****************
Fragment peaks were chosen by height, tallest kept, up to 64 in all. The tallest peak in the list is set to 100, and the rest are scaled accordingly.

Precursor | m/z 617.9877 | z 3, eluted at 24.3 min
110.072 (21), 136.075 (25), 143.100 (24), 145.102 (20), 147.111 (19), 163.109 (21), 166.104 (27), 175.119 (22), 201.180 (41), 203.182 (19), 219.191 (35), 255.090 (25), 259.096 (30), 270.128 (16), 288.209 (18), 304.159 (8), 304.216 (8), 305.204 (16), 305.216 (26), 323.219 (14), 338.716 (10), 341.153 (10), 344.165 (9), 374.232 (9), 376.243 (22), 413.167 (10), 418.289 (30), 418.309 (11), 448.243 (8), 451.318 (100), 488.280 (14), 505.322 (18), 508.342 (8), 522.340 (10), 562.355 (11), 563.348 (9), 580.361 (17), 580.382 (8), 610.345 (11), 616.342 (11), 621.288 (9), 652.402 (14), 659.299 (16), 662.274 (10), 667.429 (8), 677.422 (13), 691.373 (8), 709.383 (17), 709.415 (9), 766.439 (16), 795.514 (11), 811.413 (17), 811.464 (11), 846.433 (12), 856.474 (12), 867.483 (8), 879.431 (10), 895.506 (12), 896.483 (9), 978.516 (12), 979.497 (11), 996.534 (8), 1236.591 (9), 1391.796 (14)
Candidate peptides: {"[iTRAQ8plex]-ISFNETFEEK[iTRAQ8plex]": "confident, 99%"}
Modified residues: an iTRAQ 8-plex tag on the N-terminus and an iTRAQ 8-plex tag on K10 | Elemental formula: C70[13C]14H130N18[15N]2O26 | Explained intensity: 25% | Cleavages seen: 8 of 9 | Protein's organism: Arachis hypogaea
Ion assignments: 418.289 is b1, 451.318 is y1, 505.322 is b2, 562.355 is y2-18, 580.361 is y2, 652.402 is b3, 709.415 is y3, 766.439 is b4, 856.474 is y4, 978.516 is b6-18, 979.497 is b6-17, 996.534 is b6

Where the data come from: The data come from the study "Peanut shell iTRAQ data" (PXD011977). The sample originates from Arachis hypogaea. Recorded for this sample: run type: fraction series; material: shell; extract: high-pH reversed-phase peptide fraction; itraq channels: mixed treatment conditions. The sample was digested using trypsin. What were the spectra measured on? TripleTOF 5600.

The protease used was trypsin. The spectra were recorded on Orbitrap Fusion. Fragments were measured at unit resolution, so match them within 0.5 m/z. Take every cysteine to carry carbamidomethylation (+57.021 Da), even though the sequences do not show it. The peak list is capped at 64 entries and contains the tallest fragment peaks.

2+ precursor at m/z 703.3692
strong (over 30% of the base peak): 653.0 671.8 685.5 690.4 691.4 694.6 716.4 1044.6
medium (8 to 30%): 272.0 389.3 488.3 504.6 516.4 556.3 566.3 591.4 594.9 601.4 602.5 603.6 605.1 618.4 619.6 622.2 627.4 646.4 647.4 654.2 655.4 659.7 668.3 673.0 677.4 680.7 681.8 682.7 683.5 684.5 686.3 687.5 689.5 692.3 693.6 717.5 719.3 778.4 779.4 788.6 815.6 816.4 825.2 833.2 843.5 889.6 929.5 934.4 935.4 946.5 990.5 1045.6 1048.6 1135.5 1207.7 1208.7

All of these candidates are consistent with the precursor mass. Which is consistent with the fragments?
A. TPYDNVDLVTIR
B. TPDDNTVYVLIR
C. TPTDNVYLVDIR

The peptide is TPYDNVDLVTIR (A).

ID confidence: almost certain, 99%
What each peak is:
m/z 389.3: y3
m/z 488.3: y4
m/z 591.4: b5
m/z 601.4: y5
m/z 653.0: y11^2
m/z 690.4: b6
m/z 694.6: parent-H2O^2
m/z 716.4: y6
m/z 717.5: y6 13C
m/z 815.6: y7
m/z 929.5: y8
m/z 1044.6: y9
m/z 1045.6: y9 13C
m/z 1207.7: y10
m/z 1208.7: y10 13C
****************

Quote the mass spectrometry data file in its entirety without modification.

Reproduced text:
Fragment peaks were chosen by height, tallest kept, up to 64 in all. The tallest peak in the list is set to 100, and the rest are scaled accordingly.

Precursor | m/z 617.9877 | z 3, eluted at 24.3 min
110.072 (21), 136.075 (25), 143.100 (24), 145.102 (20), 147.111 (19), 163.109 (21), 166.104 (27), 175.119 (22), 201.180 (41), 203.182 (19), 219.191 (35), 255.090 (25), 259.096 (30), 270.128 (16), 288.209 (18), 304.159 (8), 304.216 (8), 305.204 (16), 305.216 (26), 323.219 (14), 338.716 (10), 341.153 (10), 344.165 (9), 374.232 (9), 376.243 (22), 413.167 (10), 418.289 (30), 418.309 (11), 448.243 (8), 451.318 (100), 488.280 (14), 505.322 (18), 508.342 (8), 522.340 (10), 562.355 (11), 563.348 (9), 580.361 (17), 580.382 (8), 610.345 (11), 616.342 (11), 621.288 (9), 652.402 (14), 659.299 (16), 662.274 (10), 667.429 (8), 677.422 (13), 691.373 (8), 709.383 (17), 709.415 (9), 766.439 (16), 795.514 (11), 811.413 (17), 811.464 (11), 846.433 (12), 856.474 (12), 867.483 (8), 879.431 (10), 895.506 (12), 896.483 (9), 978.516 (12), 979.497 (11), 996.534 (8), 1236.591 (9), 1391.796 (14)
Candidate peptides: {"[iTRAQ8plex]-ISFNETFEEK[iTRAQ8plex]": "confident, 99%"}
Modified residues: an iTRAQ 8-plex tag on the N-terminus and an iTRAQ 8-plex tag on K10 | Elemental formula: C70[13C]14H130N18[15N]2O26 | Explained intensity: 25% | Cleavages seen: 8 of 9 | Protein's organism: Arachis hypogaea
Ion assignments: 418.289 is b1, 451.318 is y1, 505.322 is b2, 562.355 is y2-18, 580.361 is y2, 652.402 is b3, 709.415 is y3, 766.439 is b4, 856.474 is y4, 978.516 is b6-18, 979.497 is b6-17, 996.534 is b6

Where the data come from: The data come from the study "Peanut shell iTRAQ data" (PXD011977). The sample originates from Arachis hypogaea. Recorded for this sample: run type: fraction series; material: shell; extract: high-pH reversed-phase peptide fraction; itraq channels: mixed treatment conditions. The sample was digested using trypsin. What were the spectra measured on? TripleTOF 5600.

The protease used was trypsin. The spectra were recorded on Orbitrap Fusion. Fragments were measured at unit resolution, so match them within 0.5 m/z. Take every cysteine to carry carbamidomethylation (+57.021 Da), even though the sequences do not show it. The peak list is capped at 64 entries and contains the tallest fragment peaks.

2+ precursor at m/z 703.3692
strong (over 30% of the base peak): 653.0 671.8 685.5 690.4 691.4 694.6 716.4 1044.6
medium (8 to 30%): 272.0 389.3 488.3 504.6 516.4 556.3 566.3 591.4 594.9 601.4 602.5 603.6 605.1 618.4 619.6 622.2 627.4 646.4 647.4 654.2 655.4 659.7 668.3 673.0 677.4 680.7 681.8 682.7 683.5 684.5 686.3 687.5 689.5 692.3 693.6 717.5 719.3 778.4 779.4 788.6 815.6 816.4 825.2 833.2 843.5 889.6 929.5 934.4 935.4 946.5 990.5 1045.6 1048.6 1135.5 1207.7 1208.7

All of these candidates are consistent with the precursor mass. Which is consistent with the fragments?
A. TPYDNVDLVTIR
B. TPDDNTVYVLIR
C. TPTDNVYLVDIR

The peptide is TPYDNVDLVTIR (A).

ID confidence: almost certain, 99%
What each peak is:
m/z 389.3: y3
m/z 488.3: y4
m/z 591.4: b5
m/z 601.4: y5
m/z 653.0: y11^2
m/z 690.4: b6
m/z 694.6: parent-H2O^2
m/z 716.4: y6
m/z 717.5: y6 13C
m/z 815.6: y7
m/z 929.5: y8
m/z 1044.6: y9
m/z 1045.6: y9 13C
m/z 1207.7: y10
m/z 1208.7: y10 13C